Tuesday, 27 November 2012

Going Underground

Does everyone have a defining song, the one that changed your life and set you on your musical path? If so, mine is undoubtedly, after all, Going Underground by The Jam.

There I was, a musical slug, listening to the Capital Radio Hall of Fame, a rundown of the "Greatest Songs of All Time" from 500 to 1, when there it was, at Number 248, sandwiched between Lionel Richie and the Eagles, or whatever, a whole different sound, a surge of adrenaline, a whole new way of looking at and listening to the world.

Back then, it wasn't so easy just to hear something and then enjoy it to one's heart content (I make it sound like the dark ages, that record shops didn't exist, but i had limited money, didn't know much about music, and just generally didn't get out much, also obviously there was no downloading). It was several months where I had the nerve, money and opportunity to buy The Jam's Greatest Hits from Ealing Broadway Our Price. From the day I bought it, I think I listened to Going Underground twice a day, at least, for a year. I sang along, got used to every cadence, every jagged guitar, every release of tension.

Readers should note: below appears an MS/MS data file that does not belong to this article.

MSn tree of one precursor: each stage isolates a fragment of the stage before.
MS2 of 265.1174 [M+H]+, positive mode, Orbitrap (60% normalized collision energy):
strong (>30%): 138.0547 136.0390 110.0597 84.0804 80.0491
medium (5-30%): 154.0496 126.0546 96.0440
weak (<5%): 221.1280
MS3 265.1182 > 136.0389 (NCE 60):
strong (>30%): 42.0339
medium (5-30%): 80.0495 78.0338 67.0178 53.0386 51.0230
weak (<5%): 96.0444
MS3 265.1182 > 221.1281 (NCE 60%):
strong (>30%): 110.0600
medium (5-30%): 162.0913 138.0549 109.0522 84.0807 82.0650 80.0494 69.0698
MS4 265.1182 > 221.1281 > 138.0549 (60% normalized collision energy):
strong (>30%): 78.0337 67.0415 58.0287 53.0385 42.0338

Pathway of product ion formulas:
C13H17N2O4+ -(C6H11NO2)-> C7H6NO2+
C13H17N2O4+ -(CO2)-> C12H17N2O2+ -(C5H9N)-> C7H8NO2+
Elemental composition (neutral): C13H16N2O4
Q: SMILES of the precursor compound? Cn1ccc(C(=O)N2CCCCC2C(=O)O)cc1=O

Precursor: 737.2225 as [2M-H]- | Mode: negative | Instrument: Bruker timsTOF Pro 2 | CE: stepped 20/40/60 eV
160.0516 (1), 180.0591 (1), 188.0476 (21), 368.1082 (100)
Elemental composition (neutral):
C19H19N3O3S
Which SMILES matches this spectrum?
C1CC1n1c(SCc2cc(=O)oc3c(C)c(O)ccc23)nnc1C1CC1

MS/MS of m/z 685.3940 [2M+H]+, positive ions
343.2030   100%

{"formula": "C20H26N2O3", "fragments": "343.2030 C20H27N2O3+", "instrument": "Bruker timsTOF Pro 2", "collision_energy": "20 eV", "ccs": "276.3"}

Thankfully, I learnt, Going Underground was not a one-off. The Jam's Greatest Hits is one of the finest singles collections of all time- a five year wonder with barely a misfire. Down in the Tube Station is pretty much as perfect to me as Going Underground, A Town Called Malice has got better and better with age, there's nothing not to like from In the City to Beat Surrender.

But Going Underground was the one. Depending on how you look at it, it is extraordinary that it was so low in the Hall of Fame or that it was there at all. It sounded so out of place, yet it truly was a pop smash hit, straight in at Number 1 - I was not a member of an exclusive club in my admiration.

It was a great mistake in my '101 Songs' post when I listed my 101 favourite songs of the time that I didn't include Going Underground. I remember pondering it, but thinking, actually, I hadn't listened to it for quite a while, it wasn't really still a favourite.